Moderate to severe turbulence over the Midwest

March 11th, 2016 |

GOES-13 Water Vapor (6.7 µm) images with Pilot Reports of turbulence [click to play animation]

GOES-13 Water Vapor (6.7 µm) images with Pilot Reports of turbulence [click to play animation]

There were numerous pilot reports of Moderate to Severe turbulence (symbols) over much of the Midwest on 11 March 2016, as shown plotted on 4-km resolution GOES-13 (GOES-East) Water Vapor (6.5 µm) images (above). A packet of transverse banding cloud features developed over eastern Kansas after about 1515 UTC, and moved northeastward over northwestern Missouri/southeastern Nebraska/Iowa/northern Illinois/southern Wisconsin during the day.

The transverse banding cloud filaments showed up with a bit more clarity on a 1-km resolution Aqua MODIS Water Vapor (6.7 µm) image at 1919 UTC (below).

Aqua MODIS Water Vapor (6.7 µm) image [click to enlarge]

Aqua MODIS Water Vapor (6.7 µm) image [click to enlarge]

A MODIS Cirrus (1.4 µm) image at 1738 UTC (below) was also a very effective tool for helping to visualize the transverse banding cloud filaments. A Turbulence SIGMET had been issued at 1433 UTC for much of the region, due to wind shear associated with jet steam aloft. Many of the pilot reports were noted to be Clear Air Turbulence (CAT), with one describing the severe turbulence encounter as “one jolt“. It can be seen from the GFS model isotachs of Maximum Wind that the reports of turbulence occurred within the entrance region of a curved jet stream segment, which are areas that favor the development of strong vertical and horizontal wind shear responsible for turbulence.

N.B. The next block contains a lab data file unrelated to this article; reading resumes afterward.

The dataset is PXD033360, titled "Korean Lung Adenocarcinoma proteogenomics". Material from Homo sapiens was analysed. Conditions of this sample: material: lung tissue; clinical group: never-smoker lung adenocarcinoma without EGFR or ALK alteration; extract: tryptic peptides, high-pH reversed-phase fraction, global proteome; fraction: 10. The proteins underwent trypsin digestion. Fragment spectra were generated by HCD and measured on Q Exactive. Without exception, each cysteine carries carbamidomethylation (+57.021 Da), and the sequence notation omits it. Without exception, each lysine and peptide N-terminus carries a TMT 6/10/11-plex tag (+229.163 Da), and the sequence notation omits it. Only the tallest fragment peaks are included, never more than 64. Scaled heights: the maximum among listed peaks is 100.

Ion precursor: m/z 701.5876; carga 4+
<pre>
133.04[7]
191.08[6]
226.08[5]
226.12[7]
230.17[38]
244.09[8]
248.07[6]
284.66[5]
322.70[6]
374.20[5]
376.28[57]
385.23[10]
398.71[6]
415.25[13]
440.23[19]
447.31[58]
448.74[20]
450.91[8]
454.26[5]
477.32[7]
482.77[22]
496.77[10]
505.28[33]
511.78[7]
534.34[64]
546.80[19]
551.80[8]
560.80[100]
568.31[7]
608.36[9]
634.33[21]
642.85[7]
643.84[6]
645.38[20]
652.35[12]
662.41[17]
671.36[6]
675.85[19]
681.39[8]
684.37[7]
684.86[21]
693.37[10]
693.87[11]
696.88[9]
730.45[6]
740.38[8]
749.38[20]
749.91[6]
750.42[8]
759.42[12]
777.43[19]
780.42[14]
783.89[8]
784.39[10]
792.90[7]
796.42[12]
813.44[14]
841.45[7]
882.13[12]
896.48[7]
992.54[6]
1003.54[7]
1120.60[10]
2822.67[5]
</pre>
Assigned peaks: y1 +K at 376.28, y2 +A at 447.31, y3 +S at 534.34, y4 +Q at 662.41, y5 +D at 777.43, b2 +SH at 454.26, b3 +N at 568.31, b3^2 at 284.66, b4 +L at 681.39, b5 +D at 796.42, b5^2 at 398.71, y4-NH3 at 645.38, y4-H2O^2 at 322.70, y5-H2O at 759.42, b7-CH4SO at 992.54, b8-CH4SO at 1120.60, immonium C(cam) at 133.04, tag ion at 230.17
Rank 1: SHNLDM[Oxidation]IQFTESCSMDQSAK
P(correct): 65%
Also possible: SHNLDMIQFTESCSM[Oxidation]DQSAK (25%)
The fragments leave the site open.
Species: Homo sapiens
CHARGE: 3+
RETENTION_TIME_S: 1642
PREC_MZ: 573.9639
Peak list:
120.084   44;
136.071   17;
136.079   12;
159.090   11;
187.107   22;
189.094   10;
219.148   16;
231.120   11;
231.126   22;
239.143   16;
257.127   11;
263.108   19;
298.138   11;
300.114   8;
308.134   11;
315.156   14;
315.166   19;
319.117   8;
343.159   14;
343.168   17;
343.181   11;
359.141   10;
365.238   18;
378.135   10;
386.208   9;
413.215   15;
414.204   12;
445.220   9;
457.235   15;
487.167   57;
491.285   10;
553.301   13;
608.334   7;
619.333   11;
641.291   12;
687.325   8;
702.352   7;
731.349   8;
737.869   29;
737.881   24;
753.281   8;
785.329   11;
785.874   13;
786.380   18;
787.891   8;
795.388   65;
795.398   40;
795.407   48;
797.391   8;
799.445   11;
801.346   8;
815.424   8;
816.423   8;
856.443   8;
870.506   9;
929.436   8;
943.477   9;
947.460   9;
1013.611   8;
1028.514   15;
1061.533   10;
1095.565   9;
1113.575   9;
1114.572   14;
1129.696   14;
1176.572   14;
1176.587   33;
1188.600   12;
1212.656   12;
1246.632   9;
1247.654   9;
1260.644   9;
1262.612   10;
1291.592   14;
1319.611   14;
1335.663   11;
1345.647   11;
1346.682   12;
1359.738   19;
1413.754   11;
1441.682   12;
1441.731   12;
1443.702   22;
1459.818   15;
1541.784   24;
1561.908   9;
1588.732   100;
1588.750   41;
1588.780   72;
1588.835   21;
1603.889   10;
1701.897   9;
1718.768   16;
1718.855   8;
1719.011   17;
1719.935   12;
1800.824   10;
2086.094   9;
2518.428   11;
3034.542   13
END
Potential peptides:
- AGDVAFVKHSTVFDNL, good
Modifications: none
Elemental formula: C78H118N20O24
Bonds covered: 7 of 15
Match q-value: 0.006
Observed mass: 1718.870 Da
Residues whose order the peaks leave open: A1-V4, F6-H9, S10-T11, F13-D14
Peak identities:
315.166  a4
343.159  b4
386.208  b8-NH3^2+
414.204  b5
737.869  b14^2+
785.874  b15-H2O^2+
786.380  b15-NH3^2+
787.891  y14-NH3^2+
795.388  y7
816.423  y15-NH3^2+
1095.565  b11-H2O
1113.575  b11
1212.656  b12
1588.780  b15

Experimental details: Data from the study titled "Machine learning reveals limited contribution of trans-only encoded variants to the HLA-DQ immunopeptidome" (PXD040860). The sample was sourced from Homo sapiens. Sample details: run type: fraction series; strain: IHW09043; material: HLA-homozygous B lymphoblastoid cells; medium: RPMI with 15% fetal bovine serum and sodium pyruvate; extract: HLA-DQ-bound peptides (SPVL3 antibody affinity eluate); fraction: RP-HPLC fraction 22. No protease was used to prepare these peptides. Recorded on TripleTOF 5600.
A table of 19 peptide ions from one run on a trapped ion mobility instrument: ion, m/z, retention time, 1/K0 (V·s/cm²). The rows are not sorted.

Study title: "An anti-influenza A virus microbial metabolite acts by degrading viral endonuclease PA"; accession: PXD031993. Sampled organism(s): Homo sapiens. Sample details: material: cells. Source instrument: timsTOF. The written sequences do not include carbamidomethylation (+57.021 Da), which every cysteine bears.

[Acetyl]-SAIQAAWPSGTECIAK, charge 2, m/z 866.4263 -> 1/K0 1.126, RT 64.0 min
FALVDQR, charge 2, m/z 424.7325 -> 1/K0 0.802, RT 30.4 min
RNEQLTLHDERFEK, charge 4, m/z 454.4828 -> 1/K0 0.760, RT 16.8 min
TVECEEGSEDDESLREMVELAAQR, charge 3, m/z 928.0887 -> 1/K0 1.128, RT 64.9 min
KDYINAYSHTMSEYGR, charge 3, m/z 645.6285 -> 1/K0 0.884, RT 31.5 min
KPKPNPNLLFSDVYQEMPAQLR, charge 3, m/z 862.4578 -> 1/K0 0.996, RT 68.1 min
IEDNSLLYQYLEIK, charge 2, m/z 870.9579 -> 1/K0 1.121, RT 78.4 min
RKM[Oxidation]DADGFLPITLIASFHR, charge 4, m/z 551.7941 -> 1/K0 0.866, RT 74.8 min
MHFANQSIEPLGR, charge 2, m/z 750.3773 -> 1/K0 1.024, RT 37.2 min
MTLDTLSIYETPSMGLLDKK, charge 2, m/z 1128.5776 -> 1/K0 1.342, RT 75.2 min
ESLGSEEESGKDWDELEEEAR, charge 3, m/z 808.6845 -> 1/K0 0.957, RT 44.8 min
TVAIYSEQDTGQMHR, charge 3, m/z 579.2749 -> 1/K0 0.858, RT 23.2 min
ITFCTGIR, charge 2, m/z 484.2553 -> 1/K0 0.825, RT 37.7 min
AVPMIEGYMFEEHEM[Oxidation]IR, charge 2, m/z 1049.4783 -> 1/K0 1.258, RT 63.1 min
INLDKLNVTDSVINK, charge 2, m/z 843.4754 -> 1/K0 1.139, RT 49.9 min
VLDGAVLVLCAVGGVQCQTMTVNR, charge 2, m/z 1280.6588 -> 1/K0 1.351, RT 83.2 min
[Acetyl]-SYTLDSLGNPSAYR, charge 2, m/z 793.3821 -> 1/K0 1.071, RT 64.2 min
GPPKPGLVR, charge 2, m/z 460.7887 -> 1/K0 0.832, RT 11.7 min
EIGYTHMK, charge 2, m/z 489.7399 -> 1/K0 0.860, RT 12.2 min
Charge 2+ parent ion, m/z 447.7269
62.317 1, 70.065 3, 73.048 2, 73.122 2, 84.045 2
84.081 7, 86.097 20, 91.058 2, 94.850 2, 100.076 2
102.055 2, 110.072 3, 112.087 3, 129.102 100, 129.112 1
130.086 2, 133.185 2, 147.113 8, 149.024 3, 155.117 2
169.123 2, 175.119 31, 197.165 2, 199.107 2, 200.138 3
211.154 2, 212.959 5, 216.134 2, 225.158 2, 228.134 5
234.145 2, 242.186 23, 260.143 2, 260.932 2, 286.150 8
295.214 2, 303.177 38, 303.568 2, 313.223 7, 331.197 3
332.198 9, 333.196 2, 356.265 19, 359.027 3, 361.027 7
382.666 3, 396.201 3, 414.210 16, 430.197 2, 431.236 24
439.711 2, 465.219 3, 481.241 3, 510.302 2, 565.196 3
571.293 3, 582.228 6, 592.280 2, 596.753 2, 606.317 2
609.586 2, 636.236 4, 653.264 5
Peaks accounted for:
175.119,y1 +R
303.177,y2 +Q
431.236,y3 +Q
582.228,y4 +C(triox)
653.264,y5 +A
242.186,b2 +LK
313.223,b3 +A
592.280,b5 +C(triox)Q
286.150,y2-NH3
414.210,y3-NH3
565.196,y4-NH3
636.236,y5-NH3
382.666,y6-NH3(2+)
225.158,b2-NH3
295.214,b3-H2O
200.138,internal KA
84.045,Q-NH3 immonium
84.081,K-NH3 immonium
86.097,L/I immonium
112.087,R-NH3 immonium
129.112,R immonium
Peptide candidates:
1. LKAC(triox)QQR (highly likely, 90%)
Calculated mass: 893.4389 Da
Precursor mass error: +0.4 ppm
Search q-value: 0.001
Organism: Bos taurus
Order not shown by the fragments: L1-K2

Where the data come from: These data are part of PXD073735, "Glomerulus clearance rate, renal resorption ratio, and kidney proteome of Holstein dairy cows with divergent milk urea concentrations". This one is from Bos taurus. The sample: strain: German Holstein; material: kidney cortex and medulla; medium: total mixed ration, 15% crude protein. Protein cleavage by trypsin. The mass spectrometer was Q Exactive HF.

Terra MODIS "Cirrus" (1.38 µm) image with Turbulence SIGMET, Pilot Reports of turbulence, and GFS Max Wind isotachs [click to enlarge]

Terra MODIS “Cirrus” (1.38 µm) image with Turbulence SIGMET, Pilot Reports of turbulence, and GFS Max Wind isotachs [click to enlarge]

On a comparison of 1-km resolution Aqua MODIS Visible (0.65 µm) and Infrared Window (11.0 µm) images at 1919 UTC (below), the very thin nature of the transverse banding cirrus cloud features made them difficult to identify on the Visible image; they also exhibited very warm Infrared brightness temperature values (around -15º C) due to the fact that the satellite was also sensing a good deal of warm thermal radiation from the ground surface below the thin cirrus. As seen in the previous example above, the transverse banding high cloud filaments showed up very well on the MODIS 1.38 µm Cirrus image. Imagery from this 1.38 µm spectral band will also be available from the ABI instrument on GOES-R.

Aqua MODIS Visible (0.65 µm), Infrared Window (11.0 µm), and Cirrus (1.38 µm) images, with Pilot Reports of turbulence [click to enlarge]

Aqua MODIS Visible (0.65 µm), Infrared Window (11.0 µm), and Cirrus (1.38 µm) images, with Pilot Reports of turbulence [click to enlarge]

Hat tip to Scott Dennstaedt for the heads-up on this event: